January 26, 2005 | News Releases on
Analyst Proposes Ways to Avoid Budgetary Train Wrecks
WASHINGTON, JANUARY 26, 2005-After nearly 30
years of abuse and loopholes, the federal budget process is broken,
according to an expert at The Heritage Foundation who has authored
a paper proposing several basic reforms.
For the first four months of last year, federal agencies had to
operate without knowing how much money they would receive. As
President Bush neared completion of his 2004 budget request, agency
managers had to lay the groundwork for their 2005 requests without
knowing how much money had been spent in 2003. And in a tacit
acknowledgement of the extent of the problem, Congress declined to
renew the rules by which federal budgets have been assembled since
What's needed, says Heritage's Brian Riedl, is a budget process
that's simple, easy to implement, less prone to loopholes and
designed to encourage communication and cooperation between the
White House and Congress.
Riedl suggests five reforms:
- Place annual caps on total spending rather than bring back
discretionary caps and the pay-as-you-go system. Although
discretionary caps helped restrain spending, they were too easy to
override. PAYGO, with its emphasis on ensuring that any adjustments
in the budget were revenue-neutral -- that any additional costs
were offset by additional revenues -- also limited the potential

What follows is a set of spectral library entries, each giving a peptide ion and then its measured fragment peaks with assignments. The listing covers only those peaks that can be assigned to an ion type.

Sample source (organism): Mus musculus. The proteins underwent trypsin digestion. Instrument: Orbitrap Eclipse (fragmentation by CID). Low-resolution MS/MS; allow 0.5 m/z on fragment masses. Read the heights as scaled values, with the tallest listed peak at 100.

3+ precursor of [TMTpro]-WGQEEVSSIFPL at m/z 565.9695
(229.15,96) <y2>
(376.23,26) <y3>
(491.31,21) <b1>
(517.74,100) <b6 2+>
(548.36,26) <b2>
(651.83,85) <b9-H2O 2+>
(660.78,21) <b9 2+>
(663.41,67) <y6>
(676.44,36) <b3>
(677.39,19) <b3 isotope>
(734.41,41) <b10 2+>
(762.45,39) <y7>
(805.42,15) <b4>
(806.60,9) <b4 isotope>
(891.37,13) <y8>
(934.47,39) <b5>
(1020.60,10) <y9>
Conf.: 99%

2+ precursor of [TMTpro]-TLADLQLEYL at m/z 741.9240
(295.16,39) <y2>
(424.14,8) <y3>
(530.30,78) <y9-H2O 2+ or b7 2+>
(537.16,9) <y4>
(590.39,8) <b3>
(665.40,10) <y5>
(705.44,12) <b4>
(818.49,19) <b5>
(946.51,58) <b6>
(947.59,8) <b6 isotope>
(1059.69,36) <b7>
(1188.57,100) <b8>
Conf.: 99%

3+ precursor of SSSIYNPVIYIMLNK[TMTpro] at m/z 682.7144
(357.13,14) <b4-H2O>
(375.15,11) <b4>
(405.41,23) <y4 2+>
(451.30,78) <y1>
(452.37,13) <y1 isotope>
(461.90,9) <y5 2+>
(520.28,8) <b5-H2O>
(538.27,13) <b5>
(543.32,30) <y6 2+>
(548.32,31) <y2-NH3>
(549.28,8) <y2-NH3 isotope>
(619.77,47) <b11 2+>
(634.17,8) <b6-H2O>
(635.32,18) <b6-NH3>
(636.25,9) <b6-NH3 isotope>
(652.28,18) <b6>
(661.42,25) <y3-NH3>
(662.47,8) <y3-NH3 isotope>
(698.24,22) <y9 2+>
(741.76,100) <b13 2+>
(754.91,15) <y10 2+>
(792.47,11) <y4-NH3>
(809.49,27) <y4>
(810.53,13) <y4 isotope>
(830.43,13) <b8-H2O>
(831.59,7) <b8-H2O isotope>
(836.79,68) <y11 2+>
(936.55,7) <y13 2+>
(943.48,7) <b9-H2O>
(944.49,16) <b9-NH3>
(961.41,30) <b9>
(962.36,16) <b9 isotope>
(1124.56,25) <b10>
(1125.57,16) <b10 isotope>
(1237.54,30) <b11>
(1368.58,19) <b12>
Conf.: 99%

for positive change. Instead, Riedl says, Congress and the White
House should establish a limit on total spending, rather than a
program-by-program approach, then work together to meet those
- Promote cooperation with the president. Budget resolutions --
in which Congress sets a cap on total spending -- are not binding.
Riedl proposes that budget resolutions be cast as acts of law,
signed by the president. This would bring him into the process
earlier, establish the spending goals up front and impose
discipline on the process.
- Clarify budget allocations. Make mandatory spending part of the
budgeting process, Riedl says, and eliminate "advance
appropriations and baseline budgeting" -- in which agencies spend
at levels they expect to receive, then claim their budgets were
"cut" if Congress doesn't fund them at those levels.
- Enhance accountability. Congress should: Create an emergency
reserve fund, limit members' years of service on appropriations and
budget committees and prevent government shutdowns by providing
that agencies continue to operate at current funding levels if
their budgets are not approved by the start of a new fiscal
- Promote realistic estimates of the impact of budget decisions.
Implement reality-based scoring of tax proposals that reveals how
they will affect the economy in terms of job creation and other
elements of economic growth.